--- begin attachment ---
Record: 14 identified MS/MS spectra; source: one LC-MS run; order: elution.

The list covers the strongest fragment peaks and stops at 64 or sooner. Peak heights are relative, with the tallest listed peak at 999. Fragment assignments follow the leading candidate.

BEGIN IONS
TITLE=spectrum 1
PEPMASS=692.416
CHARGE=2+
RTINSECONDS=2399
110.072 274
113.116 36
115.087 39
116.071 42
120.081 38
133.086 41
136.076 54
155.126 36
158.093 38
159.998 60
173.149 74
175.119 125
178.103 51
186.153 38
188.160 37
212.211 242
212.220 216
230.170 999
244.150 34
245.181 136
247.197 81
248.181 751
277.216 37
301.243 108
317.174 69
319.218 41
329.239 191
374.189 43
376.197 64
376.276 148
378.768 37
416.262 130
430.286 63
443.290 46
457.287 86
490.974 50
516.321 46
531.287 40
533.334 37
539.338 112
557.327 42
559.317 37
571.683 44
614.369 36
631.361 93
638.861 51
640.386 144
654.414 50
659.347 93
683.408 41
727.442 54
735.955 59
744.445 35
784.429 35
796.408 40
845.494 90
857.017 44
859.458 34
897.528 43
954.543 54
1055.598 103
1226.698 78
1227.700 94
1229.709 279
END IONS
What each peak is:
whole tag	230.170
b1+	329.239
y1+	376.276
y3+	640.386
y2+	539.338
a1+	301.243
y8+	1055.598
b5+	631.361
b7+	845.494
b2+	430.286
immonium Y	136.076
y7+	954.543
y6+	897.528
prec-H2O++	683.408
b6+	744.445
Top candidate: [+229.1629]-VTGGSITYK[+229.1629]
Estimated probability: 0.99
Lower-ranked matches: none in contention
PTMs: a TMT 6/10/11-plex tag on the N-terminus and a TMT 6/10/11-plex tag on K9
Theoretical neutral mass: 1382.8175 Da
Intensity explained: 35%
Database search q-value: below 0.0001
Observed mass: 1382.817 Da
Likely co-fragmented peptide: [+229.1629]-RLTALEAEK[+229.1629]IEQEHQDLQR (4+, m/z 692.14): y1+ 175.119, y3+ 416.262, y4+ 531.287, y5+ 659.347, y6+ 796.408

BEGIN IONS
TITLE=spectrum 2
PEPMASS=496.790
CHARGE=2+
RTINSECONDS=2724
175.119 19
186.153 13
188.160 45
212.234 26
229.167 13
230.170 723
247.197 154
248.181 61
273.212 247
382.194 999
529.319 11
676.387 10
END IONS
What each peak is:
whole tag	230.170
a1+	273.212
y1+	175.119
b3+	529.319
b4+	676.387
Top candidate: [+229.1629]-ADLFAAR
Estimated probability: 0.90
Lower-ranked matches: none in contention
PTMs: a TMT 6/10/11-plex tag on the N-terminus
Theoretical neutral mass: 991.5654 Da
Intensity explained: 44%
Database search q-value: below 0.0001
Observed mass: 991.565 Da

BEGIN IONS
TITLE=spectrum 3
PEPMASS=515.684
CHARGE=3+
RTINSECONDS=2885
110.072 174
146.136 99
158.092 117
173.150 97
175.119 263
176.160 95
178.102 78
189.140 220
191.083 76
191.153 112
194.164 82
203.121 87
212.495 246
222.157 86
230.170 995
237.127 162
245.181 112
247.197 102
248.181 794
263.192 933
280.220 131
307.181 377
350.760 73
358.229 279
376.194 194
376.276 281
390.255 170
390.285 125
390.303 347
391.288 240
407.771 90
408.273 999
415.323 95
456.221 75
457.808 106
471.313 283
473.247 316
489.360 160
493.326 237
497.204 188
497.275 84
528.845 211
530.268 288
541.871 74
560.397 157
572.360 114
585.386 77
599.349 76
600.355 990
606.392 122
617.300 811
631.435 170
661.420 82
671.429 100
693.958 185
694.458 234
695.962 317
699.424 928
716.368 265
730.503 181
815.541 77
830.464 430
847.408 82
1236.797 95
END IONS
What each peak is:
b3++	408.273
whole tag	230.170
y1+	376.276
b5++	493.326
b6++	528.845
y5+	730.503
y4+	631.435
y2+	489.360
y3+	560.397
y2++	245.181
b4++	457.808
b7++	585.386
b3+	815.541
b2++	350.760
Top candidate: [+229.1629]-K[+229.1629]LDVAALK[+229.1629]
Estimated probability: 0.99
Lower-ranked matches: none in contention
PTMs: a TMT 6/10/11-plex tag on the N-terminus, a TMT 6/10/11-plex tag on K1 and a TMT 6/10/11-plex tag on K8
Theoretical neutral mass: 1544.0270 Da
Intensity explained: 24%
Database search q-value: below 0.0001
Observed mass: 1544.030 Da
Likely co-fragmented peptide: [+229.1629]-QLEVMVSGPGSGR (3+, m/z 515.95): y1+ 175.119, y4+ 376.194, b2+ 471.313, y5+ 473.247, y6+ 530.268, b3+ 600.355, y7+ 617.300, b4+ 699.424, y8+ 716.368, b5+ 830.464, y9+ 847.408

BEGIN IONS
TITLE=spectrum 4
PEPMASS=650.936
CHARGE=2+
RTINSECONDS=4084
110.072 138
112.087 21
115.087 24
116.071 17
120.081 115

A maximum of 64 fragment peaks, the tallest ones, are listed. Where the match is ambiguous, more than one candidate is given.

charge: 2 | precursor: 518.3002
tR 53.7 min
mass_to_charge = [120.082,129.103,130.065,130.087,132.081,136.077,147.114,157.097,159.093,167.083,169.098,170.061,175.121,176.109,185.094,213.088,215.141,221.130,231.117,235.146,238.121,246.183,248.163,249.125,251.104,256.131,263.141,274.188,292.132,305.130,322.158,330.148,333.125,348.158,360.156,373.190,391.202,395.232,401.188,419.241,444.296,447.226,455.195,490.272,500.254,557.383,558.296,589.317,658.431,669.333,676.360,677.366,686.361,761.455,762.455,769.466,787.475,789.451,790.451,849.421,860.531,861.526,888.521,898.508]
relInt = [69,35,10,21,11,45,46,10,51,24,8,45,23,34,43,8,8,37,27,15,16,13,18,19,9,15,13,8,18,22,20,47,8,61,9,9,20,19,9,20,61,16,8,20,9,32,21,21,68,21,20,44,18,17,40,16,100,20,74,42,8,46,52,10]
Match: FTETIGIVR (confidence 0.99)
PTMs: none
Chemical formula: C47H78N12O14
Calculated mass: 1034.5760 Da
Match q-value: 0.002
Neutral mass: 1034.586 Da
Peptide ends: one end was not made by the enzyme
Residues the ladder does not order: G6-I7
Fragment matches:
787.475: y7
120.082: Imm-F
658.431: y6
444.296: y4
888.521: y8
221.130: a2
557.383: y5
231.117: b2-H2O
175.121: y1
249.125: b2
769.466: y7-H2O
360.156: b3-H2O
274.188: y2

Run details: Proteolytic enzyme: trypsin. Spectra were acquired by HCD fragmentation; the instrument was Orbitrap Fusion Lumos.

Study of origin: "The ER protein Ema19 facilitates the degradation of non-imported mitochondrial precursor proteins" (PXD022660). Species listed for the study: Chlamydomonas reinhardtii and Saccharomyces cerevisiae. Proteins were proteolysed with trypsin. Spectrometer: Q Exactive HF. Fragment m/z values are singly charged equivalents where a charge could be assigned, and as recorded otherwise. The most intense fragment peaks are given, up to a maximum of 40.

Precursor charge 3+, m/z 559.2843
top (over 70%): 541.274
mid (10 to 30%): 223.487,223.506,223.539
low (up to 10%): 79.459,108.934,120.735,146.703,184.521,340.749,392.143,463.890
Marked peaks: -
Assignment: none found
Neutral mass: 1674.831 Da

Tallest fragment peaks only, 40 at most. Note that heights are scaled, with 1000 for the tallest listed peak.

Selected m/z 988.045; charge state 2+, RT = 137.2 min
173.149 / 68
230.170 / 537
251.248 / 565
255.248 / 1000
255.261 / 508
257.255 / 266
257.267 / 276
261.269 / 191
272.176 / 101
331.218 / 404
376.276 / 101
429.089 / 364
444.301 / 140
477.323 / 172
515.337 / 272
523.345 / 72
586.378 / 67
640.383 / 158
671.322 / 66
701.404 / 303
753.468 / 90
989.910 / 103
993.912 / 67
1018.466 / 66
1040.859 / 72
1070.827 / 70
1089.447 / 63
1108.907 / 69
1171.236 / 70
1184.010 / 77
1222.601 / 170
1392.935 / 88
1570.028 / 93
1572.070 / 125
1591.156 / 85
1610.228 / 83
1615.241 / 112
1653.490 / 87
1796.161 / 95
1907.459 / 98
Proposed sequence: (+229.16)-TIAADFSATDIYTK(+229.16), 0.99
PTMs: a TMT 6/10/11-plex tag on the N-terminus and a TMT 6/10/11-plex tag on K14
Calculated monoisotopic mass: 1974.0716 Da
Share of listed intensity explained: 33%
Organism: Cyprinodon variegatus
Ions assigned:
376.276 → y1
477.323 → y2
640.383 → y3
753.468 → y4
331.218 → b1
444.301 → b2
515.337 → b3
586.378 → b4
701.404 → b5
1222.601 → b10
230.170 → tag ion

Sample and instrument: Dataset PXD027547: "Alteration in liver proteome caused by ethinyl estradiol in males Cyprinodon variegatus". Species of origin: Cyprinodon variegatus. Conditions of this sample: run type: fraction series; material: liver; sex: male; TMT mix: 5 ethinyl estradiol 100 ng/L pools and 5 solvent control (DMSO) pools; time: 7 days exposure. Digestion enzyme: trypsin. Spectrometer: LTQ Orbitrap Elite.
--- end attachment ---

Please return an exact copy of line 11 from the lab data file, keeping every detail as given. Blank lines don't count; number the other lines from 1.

116.071 42